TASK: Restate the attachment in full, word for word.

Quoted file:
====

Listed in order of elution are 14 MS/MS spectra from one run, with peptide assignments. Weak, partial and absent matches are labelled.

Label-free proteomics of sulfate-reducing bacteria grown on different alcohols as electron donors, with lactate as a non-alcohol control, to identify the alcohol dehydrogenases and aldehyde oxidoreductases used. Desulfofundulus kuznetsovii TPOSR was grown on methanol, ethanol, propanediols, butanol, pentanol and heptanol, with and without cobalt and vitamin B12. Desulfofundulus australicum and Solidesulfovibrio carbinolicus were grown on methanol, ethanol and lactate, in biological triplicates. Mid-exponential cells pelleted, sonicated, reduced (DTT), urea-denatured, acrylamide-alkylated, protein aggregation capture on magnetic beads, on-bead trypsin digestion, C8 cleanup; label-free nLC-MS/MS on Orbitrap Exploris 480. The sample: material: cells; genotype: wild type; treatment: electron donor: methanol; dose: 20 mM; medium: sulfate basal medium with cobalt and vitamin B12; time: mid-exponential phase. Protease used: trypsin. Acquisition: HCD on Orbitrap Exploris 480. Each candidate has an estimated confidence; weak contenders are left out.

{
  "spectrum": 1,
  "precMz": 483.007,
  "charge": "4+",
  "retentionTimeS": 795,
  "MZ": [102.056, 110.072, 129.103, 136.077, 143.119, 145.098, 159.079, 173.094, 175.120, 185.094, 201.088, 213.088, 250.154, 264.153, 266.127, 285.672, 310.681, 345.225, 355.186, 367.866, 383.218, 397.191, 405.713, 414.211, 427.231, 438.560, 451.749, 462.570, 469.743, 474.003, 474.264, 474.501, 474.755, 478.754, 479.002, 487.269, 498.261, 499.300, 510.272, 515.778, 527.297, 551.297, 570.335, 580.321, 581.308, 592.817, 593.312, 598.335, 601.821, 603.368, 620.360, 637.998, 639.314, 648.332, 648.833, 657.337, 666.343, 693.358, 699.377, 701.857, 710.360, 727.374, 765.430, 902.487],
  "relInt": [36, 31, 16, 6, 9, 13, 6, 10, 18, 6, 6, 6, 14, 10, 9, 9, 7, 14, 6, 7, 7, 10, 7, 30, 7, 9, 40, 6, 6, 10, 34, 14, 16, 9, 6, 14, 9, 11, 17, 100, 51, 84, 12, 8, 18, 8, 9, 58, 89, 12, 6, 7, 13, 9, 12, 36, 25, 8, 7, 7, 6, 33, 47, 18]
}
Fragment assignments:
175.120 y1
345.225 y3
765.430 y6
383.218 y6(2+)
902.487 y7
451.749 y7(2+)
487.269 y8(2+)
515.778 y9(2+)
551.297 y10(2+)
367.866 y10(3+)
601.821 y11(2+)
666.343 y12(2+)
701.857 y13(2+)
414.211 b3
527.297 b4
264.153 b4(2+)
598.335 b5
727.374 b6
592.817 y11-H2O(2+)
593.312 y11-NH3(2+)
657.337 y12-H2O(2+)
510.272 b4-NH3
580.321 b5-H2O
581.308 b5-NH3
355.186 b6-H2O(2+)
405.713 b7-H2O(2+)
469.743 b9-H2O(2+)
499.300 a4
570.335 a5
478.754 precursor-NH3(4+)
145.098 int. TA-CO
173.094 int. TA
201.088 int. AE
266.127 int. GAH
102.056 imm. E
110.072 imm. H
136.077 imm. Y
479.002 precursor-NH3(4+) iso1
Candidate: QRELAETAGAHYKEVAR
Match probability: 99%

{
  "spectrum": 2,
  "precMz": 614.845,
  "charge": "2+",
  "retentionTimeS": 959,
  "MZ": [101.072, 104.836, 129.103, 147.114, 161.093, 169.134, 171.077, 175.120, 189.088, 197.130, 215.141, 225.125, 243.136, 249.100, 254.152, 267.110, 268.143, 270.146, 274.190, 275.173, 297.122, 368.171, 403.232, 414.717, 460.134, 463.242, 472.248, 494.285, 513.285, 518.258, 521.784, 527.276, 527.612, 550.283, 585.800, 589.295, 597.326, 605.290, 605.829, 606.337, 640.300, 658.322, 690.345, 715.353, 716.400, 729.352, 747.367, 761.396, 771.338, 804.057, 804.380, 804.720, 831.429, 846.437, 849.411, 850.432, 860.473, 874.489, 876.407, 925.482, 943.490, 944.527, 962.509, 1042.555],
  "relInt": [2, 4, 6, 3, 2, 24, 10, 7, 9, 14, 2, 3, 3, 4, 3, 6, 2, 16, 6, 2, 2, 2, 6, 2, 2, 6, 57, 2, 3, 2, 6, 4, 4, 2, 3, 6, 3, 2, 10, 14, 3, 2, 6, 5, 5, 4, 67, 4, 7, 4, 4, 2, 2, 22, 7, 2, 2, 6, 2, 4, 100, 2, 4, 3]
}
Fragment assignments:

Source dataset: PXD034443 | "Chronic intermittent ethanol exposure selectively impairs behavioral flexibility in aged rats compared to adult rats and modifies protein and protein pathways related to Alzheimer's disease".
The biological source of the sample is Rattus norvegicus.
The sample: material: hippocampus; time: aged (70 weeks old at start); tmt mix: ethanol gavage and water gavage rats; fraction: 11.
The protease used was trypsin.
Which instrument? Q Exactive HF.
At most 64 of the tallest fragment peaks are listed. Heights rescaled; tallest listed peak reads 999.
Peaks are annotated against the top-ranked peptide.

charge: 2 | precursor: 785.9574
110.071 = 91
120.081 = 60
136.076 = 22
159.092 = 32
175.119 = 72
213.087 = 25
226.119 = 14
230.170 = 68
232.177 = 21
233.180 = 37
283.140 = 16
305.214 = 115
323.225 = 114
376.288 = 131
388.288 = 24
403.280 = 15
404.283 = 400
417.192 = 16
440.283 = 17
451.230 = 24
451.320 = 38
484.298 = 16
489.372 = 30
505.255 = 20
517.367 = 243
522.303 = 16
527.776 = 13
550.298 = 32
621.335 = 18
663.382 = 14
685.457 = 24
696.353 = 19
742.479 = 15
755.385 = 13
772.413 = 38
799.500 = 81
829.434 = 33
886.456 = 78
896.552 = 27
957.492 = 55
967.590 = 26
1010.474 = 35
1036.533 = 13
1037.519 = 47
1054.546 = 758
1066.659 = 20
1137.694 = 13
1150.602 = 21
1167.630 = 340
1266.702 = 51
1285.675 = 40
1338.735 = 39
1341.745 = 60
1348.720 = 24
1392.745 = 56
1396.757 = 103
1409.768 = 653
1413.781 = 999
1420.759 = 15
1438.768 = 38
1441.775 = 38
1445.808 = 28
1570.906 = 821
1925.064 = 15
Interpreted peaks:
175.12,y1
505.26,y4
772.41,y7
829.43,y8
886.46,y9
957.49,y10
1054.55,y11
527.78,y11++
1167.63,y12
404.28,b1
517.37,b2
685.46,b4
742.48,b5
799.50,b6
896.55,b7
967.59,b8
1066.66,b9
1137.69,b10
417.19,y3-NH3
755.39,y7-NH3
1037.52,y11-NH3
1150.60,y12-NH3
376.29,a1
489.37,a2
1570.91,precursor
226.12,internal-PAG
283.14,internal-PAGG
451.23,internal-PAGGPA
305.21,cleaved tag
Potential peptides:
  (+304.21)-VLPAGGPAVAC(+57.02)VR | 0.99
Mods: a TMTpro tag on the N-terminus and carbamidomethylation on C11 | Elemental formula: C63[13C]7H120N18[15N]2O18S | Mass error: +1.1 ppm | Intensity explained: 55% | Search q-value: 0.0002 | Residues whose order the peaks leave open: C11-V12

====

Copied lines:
Listed in order of elution are 14 MS/MS spectra from one run, with peptide assignments. Weak, partial and absent matches are labelled.

Label-free proteomics of sulfate-reducing bacteria grown on different alcohols as electron donors, with lactate as a non-alcohol control, to identify the alcohol dehydrogenases and aldehyde oxidoreductases used. Desulfofundulus kuznetsovii TPOSR was grown on methanol, ethanol, propanediols, butanol, pentanol and heptanol, with and without cobalt and vitamin B12. Desulfofundulus australicum and Solidesulfovibrio carbinolicus were grown on methanol, ethanol and lactate, in biological triplicates. Mid-exponential cells pelleted, sonicated, reduced (DTT), urea-denatured, acrylamide-alkylated, protein aggregation capture on magnetic beads, on-bead trypsin digestion, C8 cleanup; label-free nLC-MS/MS on Orbitrap Exploris 480. The sample: material: cells; genotype: wild type; treatment: electron donor: methanol; dose: 20 mM; medium: sulfate basal medium with cobalt and vitamin B12; time: mid-exponential phase. Protease used: trypsin. Acquisition: HCD on Orbitrap Exploris 480. Each candidate has an estimated confidence; weak contenders are left out.

{
  "spectrum": 1,
  "precMz": 483.007,
  "charge": "4+",
  "retentionTimeS": 795,
  "MZ": [102.056, 110.072, 129.103, 136.077, 143.119, 145.098, 159.079, 173.094, 175.120, 185.094, 201.088, 213.088, 250.154, 264.153, 266.127, 285.672, 310.681, 345.225, 355.186, 367.866, 383.218, 397.191, 405.713, 414.211, 427.231, 438.560, 451.749, 462.570, 469.743, 474.003, 474.264, 474.501, 474.755, 478.754, 479.002, 487.269, 498.261, 499.300, 510.272, 515.778, 527.297, 551.297, 570.335, 580.321, 581.308, 592.817, 593.312, 598.335, 601.821, 603.368, 620.360, 637.998, 639.314, 648.332, 648.833, 657.337, 666.343, 693.358, 699.377, 701.857, 710.360, 727.374, 765.430, 902.487],
  "relInt": [36, 31, 16, 6, 9, 13, 6, 10, 18, 6, 6, 6, 14, 10, 9, 9, 7, 14, 6, 7, 7, 10, 7, 30, 7, 9, 40, 6, 6, 10, 34, 14, 16, 9, 6, 14, 9, 11, 17, 100, 51, 84, 12, 8, 18, 8, 9, 58, 89, 12, 6, 7, 13, 9, 12, 36, 25, 8, 7, 7, 6, 33, 47, 18]
}
Fragment assignments:
175.120 y1
345.225 y3
765.430 y6
383.218 y6(2+)
902.487 y7
451.749 y7(2+)
487.269 y8(2+)
515.778 y9(2+)
551.297 y10(2+)
367.866 y10(3+)
601.821 y11(2+)
666.343 y12(2+)
701.857 y13(2+)
414.211 b3
527.297 b4
264.153 b4(2+)
598.335 b5
727.374 b6
592.817 y11-H2O(2+)
593.312 y11-NH3(2+)
657.337 y12-H2O(2+)
510.272 b4-NH3
580.321 b5-H2O
581.308 b5-NH3
355.186 b6-H2O(2+)
405.713 b7-H2O(2+)
469.743 b9-H2O(2+)
499.300 a4
570.335 a5
478.754 precursor-NH3(4+)
145.098 int. TA-CO
173.094 int. TA
201.088 int. AE
266.127 int. GAH
102.056 imm. E
110.072 imm. H
136.077 imm. Y
479.002 precursor-NH3(4+) iso1
Candidate: QRELAETAGAHYKEVAR
Match probability: 99%

{
  "spectrum": 2,
  "precMz": 614.845,
  "charge": "2+",
  "retentionTimeS": 959,
  "MZ": [101.072, 104.836, 129.103, 147.114, 161.093, 169.134, 171.077, 175.120, 189.088, 197.130, 215.141, 225.125, 243.136, 249.100, 254.152, 267.110, 268.143, 270.146, 274.190, 275.173, 297.122, 368.171, 403.232, 414.717, 460.134, 463.242, 472.248, 494.285, 513.285, 518.258, 521.784, 527.276, 527.612, 550.283, 585.800, 589.295, 597.326, 605.290, 605.829, 606.337, 640.300, 658.322, 690.345, 715.353, 716.400, 729.352, 747.367, 761.396, 771.338, 804.057, 804.380, 804.720, 831.429, 846.437, 849.411, 850.432, 860.473, 874.489, 876.407, 925.482, 943.490, 944.527, 962.509, 1042.555],
  "relInt": [2, 4, 6, 3, 2, 24, 10, 7, 9, 14, 2, 3, 3, 4, 3, 6, 2, 16, 6, 2, 2, 2, 6, 2, 2, 6, 57, 2, 3, 2, 6, 4, 4, 2, 3, 6, 3, 2, 10, 14, 3, 2, 6, 5, 5, 4, 67, 4, 7, 4, 4, 2, 2, 22, 7, 2, 2, 6, 2, 4, 100, 2, 4, 3]
}
Fragment assignments:

Source dataset: PXD034443 | "Chronic intermittent ethanol exposure selectively impairs behavioral flexibility in aged rats compared to adult rats and modifies protein and protein pathways related to Alzheimer's disease".
The biological source of the sample is Rattus norvegicus.
The sample: material: hippocampus; time: aged (70 weeks old at start); tmt mix: ethanol gavage and water gavage rats; fraction: 11.
The protease used was trypsin.
Which instrument? Q Exactive HF.
At most 64 of the tallest fragment peaks are listed. Heights rescaled; tallest listed peak reads 999.
Peaks are annotated against the top-ranked peptide.

charge: 2 | precursor: 785.9574
110.071 = 91
120.081 = 60
136.076 = 22
159.092 = 32
175.119 = 72
213.087 = 25
226.119 = 14
230.170 = 68
232.177 = 21
233.180 = 37
283.140 = 16
305.214 = 115
323.225 = 114
376.288 = 131
388.288 = 24
403.280 = 15
404.283 = 400
417.192 = 16
440.283 = 17
451.230 = 24
451.320 = 38
484.298 = 16
489.372 = 30
505.255 = 20
517.367 = 243
522.303 = 16
527.776 = 13
550.298 = 32
621.335 = 18
663.382 = 14
685.457 = 24
696.353 = 19
742.479 = 15
755.385 = 13
772.413 = 38
799.500 = 81
829.434 = 33
886.456 = 78
896.552 = 27
957.492 = 55
967.590 = 26
1010.474 = 35
1036.533 = 13
1037.519 = 47
1054.546 = 758
1066.659 = 20
1137.694 = 13
1150.602 = 21
1167.630 = 340
1266.702 = 51
1285.675 = 40
1338.735 = 39
1341.745 = 60
1348.720 = 24
1392.745 = 56
1396.757 = 103
1409.768 = 653
1413.781 = 999
1420.759 = 15
1438.768 = 38
1441.775 = 38
1445.808 = 28
1570.906 = 821
1925.064 = 15
Interpreted peaks:
175.12,y1
505.26,y4
772.41,y7
829.43,y8
886.46,y9
957.49,y10
1054.55,y11
527.78,y11++
1167.63,y12
404.28,b1
517.37,b2
685.46,b4
742.48,b5
799.50,b6
896.55,b7
967.59,b8
1066.66,b9
1137.69,b10
417.19,y3-NH3
755.39,y7-NH3
1037.52,y11-NH3
1150.60,y12-NH3
376.29,a1
489.37,a2
1570.91,precursor
226.12,internal-PAG
283.14,internal-PAGG
451.23,internal-PAGGPA
305.21,cleaved tag
Potential peptides:
  (+304.21)-VLPAGGPAVAC(+57.02)VR | 0.99
Mods: a TMTpro tag on the N-terminus and carbamidomethylation on C11 | Elemental formula: C63[13C]7H120N18[15N]2O18S | Mass error: +1.1 ppm | Intensity explained: 55% | Search q-value: 0.0002 | Residues whose order the peaks leave open: C11-V12